Wednesday, 8 October 2014

The Blackwater Saga Part One

 Nex up on the batter's plate is another offering from Pamellia Smith. We are doing something new with this one and Pamellia is revieweing an entire series. I will be spreading the reviews out over the week. The series is called the Blackwater Saga and here is what Pamellia though of the series overall.
I think Mr. McDowell liked this story. I think he felt for the men that were dominated by the women. I think he enjoyed writing about the old south. He was a story teller, perhaps the best story teller of our time. He was lost to us by his death much too early.
I give this Saga a solid 5 stars.
Reccomended to anyone wanting to read a good story.
This first book of the saga that covers the flood (duh) and the after effects of the flood. How it changed the community, the government and most importantly the Caskey family including their servants. The immediate clean up, picking out what has to go and what is gone stay and the re-building.
The author's writing style brought me into this story in a holistic way. I could feel the fear the residents of Perdido had when it came to the Perdido river's current and especially the junction where the Perdido and Blackwater Rivers met. A real vortex that I could see and feel. When Mr. McDowell described the heat, I felt very does that happen? It happens with a good writer who knows how to bring his readers into a story.
When I finished reading this first book I was over-joyed that I had only scratched the surface of the whole saga and immediately started on the next book in the series.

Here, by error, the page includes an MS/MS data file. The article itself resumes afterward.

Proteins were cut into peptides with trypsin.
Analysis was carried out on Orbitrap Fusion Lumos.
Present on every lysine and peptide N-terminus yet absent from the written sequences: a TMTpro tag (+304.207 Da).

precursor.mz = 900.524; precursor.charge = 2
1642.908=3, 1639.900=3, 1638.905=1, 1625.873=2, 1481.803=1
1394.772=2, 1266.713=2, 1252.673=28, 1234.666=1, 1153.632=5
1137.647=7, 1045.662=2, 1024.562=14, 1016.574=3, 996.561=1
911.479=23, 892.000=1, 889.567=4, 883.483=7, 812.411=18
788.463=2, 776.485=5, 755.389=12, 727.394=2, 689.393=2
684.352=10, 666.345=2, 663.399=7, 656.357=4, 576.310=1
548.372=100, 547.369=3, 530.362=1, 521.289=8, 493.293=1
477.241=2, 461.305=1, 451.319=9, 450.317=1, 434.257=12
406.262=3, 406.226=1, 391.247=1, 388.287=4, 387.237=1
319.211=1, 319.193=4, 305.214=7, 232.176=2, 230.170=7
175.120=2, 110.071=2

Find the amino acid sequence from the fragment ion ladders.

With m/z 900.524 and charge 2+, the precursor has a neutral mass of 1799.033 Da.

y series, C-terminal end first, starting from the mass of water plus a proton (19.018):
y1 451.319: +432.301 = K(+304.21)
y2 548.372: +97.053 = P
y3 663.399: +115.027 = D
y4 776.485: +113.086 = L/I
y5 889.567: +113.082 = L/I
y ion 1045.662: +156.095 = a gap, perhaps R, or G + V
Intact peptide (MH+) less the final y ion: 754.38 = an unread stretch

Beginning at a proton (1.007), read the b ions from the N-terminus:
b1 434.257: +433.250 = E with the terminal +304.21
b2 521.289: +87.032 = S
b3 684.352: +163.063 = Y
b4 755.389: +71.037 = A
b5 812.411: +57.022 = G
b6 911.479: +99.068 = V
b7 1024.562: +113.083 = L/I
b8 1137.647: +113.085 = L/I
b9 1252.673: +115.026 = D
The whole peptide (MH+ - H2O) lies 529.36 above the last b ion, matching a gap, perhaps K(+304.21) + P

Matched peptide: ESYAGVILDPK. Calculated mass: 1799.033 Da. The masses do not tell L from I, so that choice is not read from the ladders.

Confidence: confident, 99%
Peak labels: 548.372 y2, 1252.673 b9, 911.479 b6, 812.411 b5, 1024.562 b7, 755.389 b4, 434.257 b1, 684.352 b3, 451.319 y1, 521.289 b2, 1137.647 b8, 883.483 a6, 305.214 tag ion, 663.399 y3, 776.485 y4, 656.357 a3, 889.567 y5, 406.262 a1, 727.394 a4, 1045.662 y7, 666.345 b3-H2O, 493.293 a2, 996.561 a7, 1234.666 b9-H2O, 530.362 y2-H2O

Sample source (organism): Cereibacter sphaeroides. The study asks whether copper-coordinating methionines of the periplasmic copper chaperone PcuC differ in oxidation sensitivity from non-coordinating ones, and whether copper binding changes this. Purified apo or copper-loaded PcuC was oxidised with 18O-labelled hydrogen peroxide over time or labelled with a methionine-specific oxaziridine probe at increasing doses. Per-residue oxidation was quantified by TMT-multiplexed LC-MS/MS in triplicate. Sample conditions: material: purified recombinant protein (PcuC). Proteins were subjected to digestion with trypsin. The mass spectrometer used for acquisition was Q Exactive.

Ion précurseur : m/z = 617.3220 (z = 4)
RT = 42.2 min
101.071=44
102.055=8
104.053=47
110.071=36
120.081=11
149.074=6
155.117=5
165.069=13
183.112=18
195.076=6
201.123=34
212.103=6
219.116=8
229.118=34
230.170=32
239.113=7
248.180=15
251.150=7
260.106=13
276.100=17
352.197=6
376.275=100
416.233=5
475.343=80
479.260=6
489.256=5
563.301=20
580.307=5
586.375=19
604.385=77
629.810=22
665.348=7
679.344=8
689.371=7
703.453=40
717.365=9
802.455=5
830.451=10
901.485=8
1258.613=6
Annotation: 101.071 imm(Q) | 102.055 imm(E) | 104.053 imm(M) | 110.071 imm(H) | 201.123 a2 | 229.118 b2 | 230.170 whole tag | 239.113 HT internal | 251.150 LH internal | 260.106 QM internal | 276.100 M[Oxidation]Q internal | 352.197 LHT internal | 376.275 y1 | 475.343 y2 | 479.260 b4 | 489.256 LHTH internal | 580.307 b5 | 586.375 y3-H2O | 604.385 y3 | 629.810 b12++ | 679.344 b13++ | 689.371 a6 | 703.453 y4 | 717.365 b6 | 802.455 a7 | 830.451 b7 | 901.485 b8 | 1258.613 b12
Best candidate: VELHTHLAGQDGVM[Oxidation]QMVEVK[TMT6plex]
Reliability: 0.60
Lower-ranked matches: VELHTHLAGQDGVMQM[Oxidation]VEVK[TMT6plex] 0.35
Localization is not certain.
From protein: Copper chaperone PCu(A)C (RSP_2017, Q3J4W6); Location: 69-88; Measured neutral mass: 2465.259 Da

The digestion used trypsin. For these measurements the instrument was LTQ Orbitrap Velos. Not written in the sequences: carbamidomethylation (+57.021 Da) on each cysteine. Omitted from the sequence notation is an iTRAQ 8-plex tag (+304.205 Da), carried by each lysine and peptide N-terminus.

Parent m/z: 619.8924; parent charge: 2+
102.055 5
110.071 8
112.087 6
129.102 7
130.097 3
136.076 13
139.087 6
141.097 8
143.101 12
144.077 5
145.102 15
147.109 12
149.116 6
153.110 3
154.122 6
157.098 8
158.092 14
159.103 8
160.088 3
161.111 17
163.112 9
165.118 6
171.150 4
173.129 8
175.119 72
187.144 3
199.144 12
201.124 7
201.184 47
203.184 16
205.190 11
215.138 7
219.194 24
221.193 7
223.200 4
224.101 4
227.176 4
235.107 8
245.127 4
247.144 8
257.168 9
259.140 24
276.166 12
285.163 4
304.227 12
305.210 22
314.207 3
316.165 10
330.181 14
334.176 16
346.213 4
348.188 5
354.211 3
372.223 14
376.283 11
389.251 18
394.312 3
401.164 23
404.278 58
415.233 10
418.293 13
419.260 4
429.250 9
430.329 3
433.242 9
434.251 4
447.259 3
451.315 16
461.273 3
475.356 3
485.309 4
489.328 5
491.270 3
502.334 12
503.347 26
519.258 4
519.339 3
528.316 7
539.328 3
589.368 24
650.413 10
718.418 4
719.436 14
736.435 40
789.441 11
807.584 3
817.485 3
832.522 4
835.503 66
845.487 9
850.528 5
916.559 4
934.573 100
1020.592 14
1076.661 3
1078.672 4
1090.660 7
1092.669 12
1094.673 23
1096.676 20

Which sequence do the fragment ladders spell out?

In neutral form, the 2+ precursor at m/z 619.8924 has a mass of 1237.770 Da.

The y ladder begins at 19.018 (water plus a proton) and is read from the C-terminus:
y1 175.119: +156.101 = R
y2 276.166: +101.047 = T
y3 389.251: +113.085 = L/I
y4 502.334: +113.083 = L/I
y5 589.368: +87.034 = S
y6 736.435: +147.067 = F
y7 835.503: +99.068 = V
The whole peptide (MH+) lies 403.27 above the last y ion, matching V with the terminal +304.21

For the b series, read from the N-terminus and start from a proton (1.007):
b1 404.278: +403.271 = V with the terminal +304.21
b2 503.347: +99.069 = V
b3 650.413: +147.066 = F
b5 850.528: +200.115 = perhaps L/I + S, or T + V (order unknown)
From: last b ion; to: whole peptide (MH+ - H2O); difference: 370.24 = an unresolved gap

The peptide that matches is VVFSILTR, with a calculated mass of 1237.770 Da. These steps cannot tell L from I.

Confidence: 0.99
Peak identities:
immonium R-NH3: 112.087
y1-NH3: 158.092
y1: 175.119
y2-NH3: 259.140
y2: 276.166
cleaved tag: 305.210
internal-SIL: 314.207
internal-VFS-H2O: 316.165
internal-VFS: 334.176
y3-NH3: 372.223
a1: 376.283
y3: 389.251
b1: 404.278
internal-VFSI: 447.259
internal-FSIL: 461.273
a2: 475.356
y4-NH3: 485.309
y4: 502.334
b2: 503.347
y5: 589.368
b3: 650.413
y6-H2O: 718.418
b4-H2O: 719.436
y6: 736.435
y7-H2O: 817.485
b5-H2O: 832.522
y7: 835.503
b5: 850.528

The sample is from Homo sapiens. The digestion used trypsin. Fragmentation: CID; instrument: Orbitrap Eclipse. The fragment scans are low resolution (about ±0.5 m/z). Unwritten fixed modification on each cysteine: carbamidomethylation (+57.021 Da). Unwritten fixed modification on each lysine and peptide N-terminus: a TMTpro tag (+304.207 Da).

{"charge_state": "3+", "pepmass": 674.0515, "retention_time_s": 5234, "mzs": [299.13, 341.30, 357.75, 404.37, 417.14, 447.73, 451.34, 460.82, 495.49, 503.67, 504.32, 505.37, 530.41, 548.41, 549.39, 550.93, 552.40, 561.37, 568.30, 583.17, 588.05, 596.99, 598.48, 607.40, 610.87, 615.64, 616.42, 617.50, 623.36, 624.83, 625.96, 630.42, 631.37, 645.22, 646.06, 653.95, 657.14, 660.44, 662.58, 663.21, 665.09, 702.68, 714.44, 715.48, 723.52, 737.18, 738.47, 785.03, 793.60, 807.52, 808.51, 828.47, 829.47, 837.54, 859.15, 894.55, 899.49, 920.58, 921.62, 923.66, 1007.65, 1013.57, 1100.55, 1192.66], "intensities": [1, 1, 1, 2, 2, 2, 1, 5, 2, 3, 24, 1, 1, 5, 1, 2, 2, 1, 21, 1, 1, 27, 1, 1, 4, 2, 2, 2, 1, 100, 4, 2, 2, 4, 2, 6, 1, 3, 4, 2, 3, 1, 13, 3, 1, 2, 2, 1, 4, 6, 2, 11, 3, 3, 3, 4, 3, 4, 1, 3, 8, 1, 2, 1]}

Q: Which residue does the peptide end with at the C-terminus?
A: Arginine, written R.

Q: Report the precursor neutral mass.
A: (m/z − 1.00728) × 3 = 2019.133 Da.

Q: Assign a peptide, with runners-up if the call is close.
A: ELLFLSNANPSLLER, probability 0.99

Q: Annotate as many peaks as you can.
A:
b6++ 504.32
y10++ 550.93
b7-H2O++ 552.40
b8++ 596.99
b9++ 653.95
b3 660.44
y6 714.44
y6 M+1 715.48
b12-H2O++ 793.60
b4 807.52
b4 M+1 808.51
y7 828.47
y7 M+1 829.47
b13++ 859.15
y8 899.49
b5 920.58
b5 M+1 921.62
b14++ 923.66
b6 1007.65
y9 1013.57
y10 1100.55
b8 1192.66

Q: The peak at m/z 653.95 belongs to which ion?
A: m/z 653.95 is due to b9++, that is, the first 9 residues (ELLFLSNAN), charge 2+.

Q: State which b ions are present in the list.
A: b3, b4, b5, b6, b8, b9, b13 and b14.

Mary-Love Caskey starts this book out with the oddest prayer, over a meal, most of us have never heard, “O Lord, protect us from flood, fire, maddened dogs and runaway Negroes.”I'm not certain why I find this so humorous, but I do. McDowell uses this prayer to help us understand something about the childhood of Mary-Love. Being the first generation in her family following the war between the states had to be a tough life. I can only imagine how her mother's life changed and how sad it was for her. I believe this is the main reason Mary-Love is as “hard” as she is...yet she does have some deep love as we see later on in the book.
Elinor has now given her only child, Miriam, to Mary-Love and her daughter, Sister. Elinor wanted freedom from Mary-Love, her mother-in-law, and giving her daughter away bought her that freedom. We learn more about this trade as the story progresses, right up until the very end of the saga.
Sister is tired of her mother's domineering personality . McDowell finds a way for her to escape...will Sister be willing to sacrifice the life-style she has always known. There is a lot of sacrificing in this saga.
Because of the horrible flood almost everyone in Perdido believes a levee will protect them. So an engineer is hired and the levee is built. Oscar Caskey, Mary-Love's son and Elinor's husband, is active in the local government as well as managing the Caskey lumbar business. I believe he and Elinor had a marriage with much love.
Through various actions and interactions McDowell shows strength of Mary-Love's personality. Mary-Love has always been successful with her little power games, but she has problems with Elinor responses that often confuse her.
The author brings up the time issue of the conception of Elinor and Oscar's second child. This was never really investigated by the author and I think it was just one of those many things that Oscar learned to accept about Elinor. He loved her, knew she was different and accepted her just the way she was.
I enjoyed the way McDowell starts to peak our interest in ghosts and how they may be existing in Oscar and Elinor's new home. Frances, their newest daughter, is concerned about the ghosts, but she learns to handle this situation like so many other situations she is involved in.
Stay tuned for the next two books in the series.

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